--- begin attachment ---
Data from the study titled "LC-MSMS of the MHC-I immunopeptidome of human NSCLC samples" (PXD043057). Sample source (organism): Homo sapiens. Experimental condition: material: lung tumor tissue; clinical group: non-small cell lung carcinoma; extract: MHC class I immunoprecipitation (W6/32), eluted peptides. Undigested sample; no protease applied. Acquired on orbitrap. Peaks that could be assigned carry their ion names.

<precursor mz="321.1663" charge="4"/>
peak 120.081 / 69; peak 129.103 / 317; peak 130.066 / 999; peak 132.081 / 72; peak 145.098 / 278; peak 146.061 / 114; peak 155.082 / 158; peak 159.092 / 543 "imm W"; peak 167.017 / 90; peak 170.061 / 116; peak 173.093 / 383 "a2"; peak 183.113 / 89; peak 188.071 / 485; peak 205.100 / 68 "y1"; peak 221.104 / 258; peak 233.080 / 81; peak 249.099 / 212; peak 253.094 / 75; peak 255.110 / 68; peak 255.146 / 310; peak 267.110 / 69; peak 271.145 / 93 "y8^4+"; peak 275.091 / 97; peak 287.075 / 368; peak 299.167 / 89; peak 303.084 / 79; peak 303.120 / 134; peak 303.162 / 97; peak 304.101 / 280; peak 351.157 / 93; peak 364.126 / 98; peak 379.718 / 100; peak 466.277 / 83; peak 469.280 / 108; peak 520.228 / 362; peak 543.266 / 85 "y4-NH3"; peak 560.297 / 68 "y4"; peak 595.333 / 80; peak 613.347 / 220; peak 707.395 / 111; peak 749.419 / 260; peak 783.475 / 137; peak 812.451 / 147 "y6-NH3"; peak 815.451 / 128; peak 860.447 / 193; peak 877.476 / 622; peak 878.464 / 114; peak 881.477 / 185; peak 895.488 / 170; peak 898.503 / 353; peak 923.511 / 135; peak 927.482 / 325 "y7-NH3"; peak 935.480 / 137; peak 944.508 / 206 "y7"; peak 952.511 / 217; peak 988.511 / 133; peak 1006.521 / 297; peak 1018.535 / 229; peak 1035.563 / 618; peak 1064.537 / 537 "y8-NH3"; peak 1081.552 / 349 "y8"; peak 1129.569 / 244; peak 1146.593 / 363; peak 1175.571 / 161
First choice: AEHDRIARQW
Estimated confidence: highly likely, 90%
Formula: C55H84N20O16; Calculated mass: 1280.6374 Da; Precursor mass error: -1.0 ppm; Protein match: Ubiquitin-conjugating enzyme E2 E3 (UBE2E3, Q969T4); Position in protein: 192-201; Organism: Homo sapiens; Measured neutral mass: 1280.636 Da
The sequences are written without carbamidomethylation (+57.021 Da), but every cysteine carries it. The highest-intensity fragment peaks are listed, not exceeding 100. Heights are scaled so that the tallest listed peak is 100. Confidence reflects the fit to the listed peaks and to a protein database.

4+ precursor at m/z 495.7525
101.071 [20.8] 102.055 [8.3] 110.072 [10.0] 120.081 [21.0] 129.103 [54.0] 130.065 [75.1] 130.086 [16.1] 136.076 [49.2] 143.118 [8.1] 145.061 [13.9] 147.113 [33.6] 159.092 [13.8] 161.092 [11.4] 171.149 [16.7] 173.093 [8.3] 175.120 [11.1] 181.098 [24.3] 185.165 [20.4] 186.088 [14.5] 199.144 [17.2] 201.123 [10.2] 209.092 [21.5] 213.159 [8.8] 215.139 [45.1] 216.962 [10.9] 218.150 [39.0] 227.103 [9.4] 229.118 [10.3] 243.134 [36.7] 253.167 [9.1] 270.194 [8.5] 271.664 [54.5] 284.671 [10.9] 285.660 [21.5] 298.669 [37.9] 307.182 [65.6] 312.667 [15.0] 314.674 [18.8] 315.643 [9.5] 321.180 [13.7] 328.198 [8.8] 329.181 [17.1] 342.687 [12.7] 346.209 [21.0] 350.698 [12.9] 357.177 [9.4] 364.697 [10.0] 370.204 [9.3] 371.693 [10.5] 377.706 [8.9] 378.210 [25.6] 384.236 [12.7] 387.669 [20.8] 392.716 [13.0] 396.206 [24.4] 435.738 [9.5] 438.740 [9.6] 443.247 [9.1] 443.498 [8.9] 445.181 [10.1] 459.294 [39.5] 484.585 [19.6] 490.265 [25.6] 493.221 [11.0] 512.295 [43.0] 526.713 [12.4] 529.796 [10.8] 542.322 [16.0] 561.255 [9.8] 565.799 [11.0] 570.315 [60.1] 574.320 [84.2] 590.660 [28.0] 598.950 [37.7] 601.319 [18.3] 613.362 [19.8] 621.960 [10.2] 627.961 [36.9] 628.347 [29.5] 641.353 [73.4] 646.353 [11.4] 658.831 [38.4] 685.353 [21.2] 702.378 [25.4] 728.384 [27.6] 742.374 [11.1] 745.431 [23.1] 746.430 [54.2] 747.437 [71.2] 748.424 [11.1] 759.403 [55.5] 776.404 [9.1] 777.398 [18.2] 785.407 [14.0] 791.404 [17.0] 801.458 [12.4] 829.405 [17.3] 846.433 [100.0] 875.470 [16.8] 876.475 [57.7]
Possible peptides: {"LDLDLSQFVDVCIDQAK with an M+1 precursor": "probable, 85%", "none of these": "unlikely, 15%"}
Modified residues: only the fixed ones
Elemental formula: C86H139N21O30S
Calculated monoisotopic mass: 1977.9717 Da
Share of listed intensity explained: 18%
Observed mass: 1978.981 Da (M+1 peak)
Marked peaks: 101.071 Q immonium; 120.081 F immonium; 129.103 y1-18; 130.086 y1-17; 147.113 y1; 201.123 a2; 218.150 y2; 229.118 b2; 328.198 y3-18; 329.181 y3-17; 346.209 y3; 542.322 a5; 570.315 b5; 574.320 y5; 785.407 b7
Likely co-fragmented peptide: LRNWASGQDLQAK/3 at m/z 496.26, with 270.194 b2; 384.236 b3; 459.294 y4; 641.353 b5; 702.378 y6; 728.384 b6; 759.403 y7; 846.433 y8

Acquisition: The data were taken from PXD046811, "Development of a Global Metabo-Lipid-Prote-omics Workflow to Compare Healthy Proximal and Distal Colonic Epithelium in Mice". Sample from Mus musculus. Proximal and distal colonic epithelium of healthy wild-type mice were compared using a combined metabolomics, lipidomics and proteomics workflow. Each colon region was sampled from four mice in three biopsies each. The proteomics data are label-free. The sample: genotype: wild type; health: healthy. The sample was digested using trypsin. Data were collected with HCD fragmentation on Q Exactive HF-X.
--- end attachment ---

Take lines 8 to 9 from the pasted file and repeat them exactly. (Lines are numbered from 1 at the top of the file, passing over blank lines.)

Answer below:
4+ precursor at m/z 495.7525
101.071 [20.8] 102.055 [8.3] 110.072 [10.0] 120.081 [21.0] 129.103 [54.0] 130.065 [75.1] 130.086 [16.1] 136.076 [49.2] 143.118 [8.1] 145.061 [13.9] 147.113 [33.6] 159.092 [13.8] 161.092 [11.4] 171.149 [16.7] 173.093 [8.3] 175.120 [11.1] 181.098 [24.3] 185.165 [20.4] 186.088 [14.5] 199.144 [17.2] 201.123 [10.2] 209.092 [21.5] 213.159 [8.8] 215.139 [45.1] 216.962 [10.9] 218.150 [39.0] 227.103 [9.4] 229.118 [10.3] 243.134 [36.7] 253.167 [9.1] 270.194 [8.5] 271.664 [54.5] 284.671 [10.9] 285.660 [21.5] 298.669 [37.9] 307.182 [65.6] 312.667 [15.0] 314.674 [18.8] 315.643 [9.5] 321.180 [13.7] 328.198 [8.8] 329.181 [17.1] 342.687 [12.7] 346.209 [21.0] 350.698 [12.9] 357.177 [9.4] 364.697 [10.0] 370.204 [9.3] 371.693 [10.5] 377.706 [8.9] 378.210 [25.6] 384.236 [12.7] 387.669 [20.8] 392.716 [13.0] 396.206 [24.4] 435.738 [9.5] 438.740 [9.6] 443.247 [9.1] 443.498 [8.9] 445.181 [10.1] 459.294 [39.5] 484.585 [19.6] 490.265 [25.6] 493.221 [11.0] 512.295 [43.0] 526.713 [12.4] 529.796 [10.8] 542.322 [16.0] 561.255 [9.8] 565.799 [11.0] 570.315 [60.1] 574.320 [84.2] 590.660 [28.0] 598.950 [37.7] 601.319 [18.3] 613.362 [19.8] 621.960 [10.2] 627.961 [36.9] 628.347 [29.5] 641.353 [73.4] 646.353 [11.4] 658.831 [38.4] 685.353 [21.2] 702.378 [25.4] 728.384 [27.6] 742.374 [11.1] 745.431 [23.1] 746.430 [54.2] 747.437 [71.2] 748.424 [11.1] 759.403 [55.5] 776.404 [9.1] 777.398 [18.2] 785.407 [14.0] 791.404 [17.0] 801.458 [12.4] 829.405 [17.3] 846.433 [100.0] 875.470 [16.8] 876.475 [57.7]